Presidential legacy also played a prominent role in Benjamin Pugh’s paper, ‘1964: Racial divide and a presidency in turmoil in HBO’s All the Way.’ The television show focuses on LBJ’s first year in office, with a narrow emphasis on the passage of the 1964 Civil Rights Act. This enabled Pugh to explore many diverse strands including the civil rights movement, film studies, and presidential history. In terms of legacy, Pugh pointed out that LBJ’s presidential legacy has become shrouded by Vietnam, which overshadows his domestic achievements and thus reflects current historical and popular trends that seek to correct this. Like Quail’s paper, Pugh’s compared LBJ to his immediate predecessor. Yet Pugh’s depiction of the transition of power between the two presidents perhaps simplified the historical narrative. Surely many historians would refute Pugh’s claims about Kennedy’s ‘radicalisation of liberalism’, particularly those that have sought to portray JFK’s foreign policy conduct as decidedly hawkish and his attitude towards the African-American civil rights movement as reluctant. That said, Pugh’s assessment of LBJ as a shrewd political operator was accurate, as was his assessment of Vietnam as the defining factor in LBJ’s legacy. Pugh was also correct to suggest that Johnson’s historical role in defining Americanism has been largely excluded from discussions of his presidency, with re-creations and interpretations of JFK and Nixon’s presidencies far more common, despite the growth of interest in Johnson as exemplified by cultural texts such as All the Way.


Movie poster for All the Way (2016)

One of the great strengths of Pugh’s paper was its contextualisation of contemporary racial issues, and the continued relevance of the 1960s. However, it would be particularly interesting to hear more about how Johnson’s historical dealing of the civil rights movement could be discussed with reference to discourses concerning patriotism more specifically. Unfortunately racial discrimination has always been a facet of American history – as Lauren Mottle’s paper highlighted. Mottle convincingly presented how citizenship, particularly the demarcation between savage and civilised, has characterised historical debate in the U.S. Much like Quail’s paper, Mottle’s, ‘The Patriotism of protest: anti-war soldiering and the redefinition of the citizen-soldier’, raised questions about the very meaning of patriotism in American society. She drew upon G.I. protest during the Vietnam era in order to explore the meaning of patriotism. Her account was particularly strong in highlighting racial idiosyncrasies, recognising different racial experiences with regards to G.I. anti-Vietnam protest. Complicating our conception of the protest, she explained how G.I. protest was framed in terms of patriotism: it was precisely because of G.I.’s love of their country that they felt the need to express their problem with the policy of their government with regards to Vietnam. Similar to Quail’s discussion of the press, Mottle’s paper suggested that patriotism is about something higher than the individuals in office. It is not about a personal sense of loyalty to a leader, but rather a loyalty to the state in which the leader serves, perhaps.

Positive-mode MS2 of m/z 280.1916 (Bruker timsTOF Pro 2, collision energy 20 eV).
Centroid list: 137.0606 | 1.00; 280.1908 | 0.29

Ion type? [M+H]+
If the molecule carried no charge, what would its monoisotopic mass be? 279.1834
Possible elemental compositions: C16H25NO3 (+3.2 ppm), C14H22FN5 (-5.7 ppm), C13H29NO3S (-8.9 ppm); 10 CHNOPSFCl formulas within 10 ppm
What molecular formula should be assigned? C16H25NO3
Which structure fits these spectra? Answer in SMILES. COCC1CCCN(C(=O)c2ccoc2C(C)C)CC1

One of the most striking things expressed through this panel was the complexity of patriotism as a concept from which to analyse what it means to be American. As Pugh pointed out, whilst Americanism is a united term, its application across different societal groups is fractured. This was something underpinned by these papers, with their diverse foci. Quail highlighted that in this era of Vietnam and civil rights, debates on American identity had rarely been so polarised. It is striking that comparable fractures could be noted today, during one of the most divisive election campaigns in decades which has seen the heated and oftentimes vitriolic debating of American values. This panel thus constituted an important contribution to a conference that encouraged delegates to consider American identity both historically, but also in the present day.

About the Author

Sophie Roberts is a second-year PhD student in the History department at Northumbria University. Her current research examines a number of British females who were active in protesting the Vietnam War, both in domestic and transnational contexts. Her previous research interests include the memorialisation and legacy of President John F. Kennedy, as well as representations of Presidents Kennedy, Johnson and Nixon through the presidential films of Oliver Stone.